Appeal by defendant from a judgment of the United States District Court for the Eastern District of New York, Glasser, J., awarding plaintiff $535,616 in damages, plus interest, for defendant's breach of a stock option contract. Cross-appeal by plaintiff from the calculation of damages by the district court. Appeal affirmed. Cross-appeal reversed and remanded for reconsideration of option price.
Meskill, Pierce and Pratt, Circuit Judges.
In April 1975, plaintiff Charles Hermanowski agreed to terminate his employment contract as president of defendant Acton Corporation in return for $25,000 cash and a five year non-qualified stock option to purchase 50,000 shares of Acton's common stock at $2 per share. In June 1976, Acton notified Hermanowski that his stock option had been cancelled. Hermanowski rejected that view and, in September 1979, sought to exercise a portion of the option by tendering a bank check for $10,000 and requesting delivery of 5,000 shares of stock. Acton returned the check stating that Hermanowski had "no exercisable stock option". After trial of Hermanowski's resulting suit against Acton, the district court determined in a thorough, carefully drafted opinion that Acton had breached the stock option contract, that the breach occurred in November 1979 when Acton refused to deliver the stock, and that there was no merit in Acton's claim of an anticipatory breach in June 1976 when it had purported to repudiate the option agreement.
We agree with the district court's reasoning on the issue of breach, and therefore affirm on Acton's appeal, substantially for the reasons set forth in the decision of the district court. We write only to consider Hermanowski's contention on the cross-appeal that the district court made an error in its calculation of damages. We agree with Hermanowski that the district judge correctly concluded (1) that the date of the breach was November 12, 1979, the date on or about which plaintiff learned that the defendant breached the agreement; (2) that the measure of damages should be determined as of that date; and (3) that the proper measure of damages is the difference between the market value of the stock and the option price. Our concern is over his calculation of the option price.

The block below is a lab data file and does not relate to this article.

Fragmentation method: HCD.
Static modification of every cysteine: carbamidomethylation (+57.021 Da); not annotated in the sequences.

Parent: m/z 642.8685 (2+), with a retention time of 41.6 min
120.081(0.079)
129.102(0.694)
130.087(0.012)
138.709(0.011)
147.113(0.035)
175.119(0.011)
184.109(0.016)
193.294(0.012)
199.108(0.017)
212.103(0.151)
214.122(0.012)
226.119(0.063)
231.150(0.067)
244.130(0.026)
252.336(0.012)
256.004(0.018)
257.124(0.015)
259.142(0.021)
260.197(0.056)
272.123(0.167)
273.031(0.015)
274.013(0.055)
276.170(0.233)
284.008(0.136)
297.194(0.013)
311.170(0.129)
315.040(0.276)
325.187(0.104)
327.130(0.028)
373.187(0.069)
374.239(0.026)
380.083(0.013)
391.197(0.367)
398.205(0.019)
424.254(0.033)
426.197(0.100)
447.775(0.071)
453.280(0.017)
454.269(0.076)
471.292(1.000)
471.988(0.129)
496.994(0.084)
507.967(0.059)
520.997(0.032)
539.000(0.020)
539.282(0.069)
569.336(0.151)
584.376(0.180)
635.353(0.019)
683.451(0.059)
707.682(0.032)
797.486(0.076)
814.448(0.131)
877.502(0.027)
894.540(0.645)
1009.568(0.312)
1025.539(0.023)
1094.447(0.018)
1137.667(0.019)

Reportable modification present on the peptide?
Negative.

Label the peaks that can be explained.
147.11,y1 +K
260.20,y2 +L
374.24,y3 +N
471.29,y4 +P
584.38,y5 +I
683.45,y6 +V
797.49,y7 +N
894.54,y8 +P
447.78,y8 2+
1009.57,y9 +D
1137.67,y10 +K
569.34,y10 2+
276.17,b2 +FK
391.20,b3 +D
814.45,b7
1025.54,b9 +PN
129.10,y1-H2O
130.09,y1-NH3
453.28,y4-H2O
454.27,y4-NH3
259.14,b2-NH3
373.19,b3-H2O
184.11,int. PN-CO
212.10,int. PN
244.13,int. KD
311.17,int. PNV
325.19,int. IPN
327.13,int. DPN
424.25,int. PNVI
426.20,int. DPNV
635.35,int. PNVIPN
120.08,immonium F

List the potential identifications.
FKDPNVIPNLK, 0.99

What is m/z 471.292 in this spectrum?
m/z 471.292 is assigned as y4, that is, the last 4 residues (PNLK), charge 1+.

Initially, the stock option embraced 50,000 shares, but prior to defendant's breach there had been two stock dividends of 10% each, thereby increasing plaintiff's entitlement to a total of 60,500 shares. In calculating the option price, which he subtracted from the market value of the stock, the district judge applied the per share price of $2 to the 60,500 shares for a total option price of $121,000. Plaintiff contends that the option price was fixed by the original agreement at $2 per share times the original 50,000 shares, for a total of $100,000. As a result, plaintiff contends, the amount of the judgment should be increased by $21,000.
There is nothing in the decision below to show why the district court applied the $2 per share price to the 60,500 shares instead of to the original 50,000 shares. To the contrary, the original option certificate given to plaintiff provided that "the number and class of shares of stock subject to the option and the price per share of such stock may be adjusted by the Board of Directors of the Company, * * * to reflect any stock dividend * * *." Hermanowski served on Acton a Rule 36 request to admit that there had been proportionate price adjustments in the stock options. Since there is no evidence in the record of any denial of the request, it appears that the adjustments authorized by the original option certificate were in fact made by the board of directors. Indeed, the district court found that "proportionate adjustments of all outstanding stock options were made by the defendant as necessitated by those stock dividends." Moreover, in his trial memoranda submitted to the district court, plaintiff had argued that the amount of the option price to be deducted was $100,000, and defendant did not contest that particular part of plaintiff's damage calculation.
It appears, therefore, that in calculating damages the district court may have erred by using the wrong option price. However, on the record before us, we cannot be certain whether an error was committed or whether the district court had reasons grounded on evidence before it, but not explained in its decision, for determining that the option price should be calculated at $121,000 instead of $100,000. We therefore remand the action to the district court solely for reconsideration of whether the correct option price was included in the district court's damage calculation. The district court is, of course, free to determine the matter based on the existing record or, on such additional evidence as may be necessary. Since we affirm on all other issues, the district court may enter such judgment as is appropriate after reconsideration of the option price issue.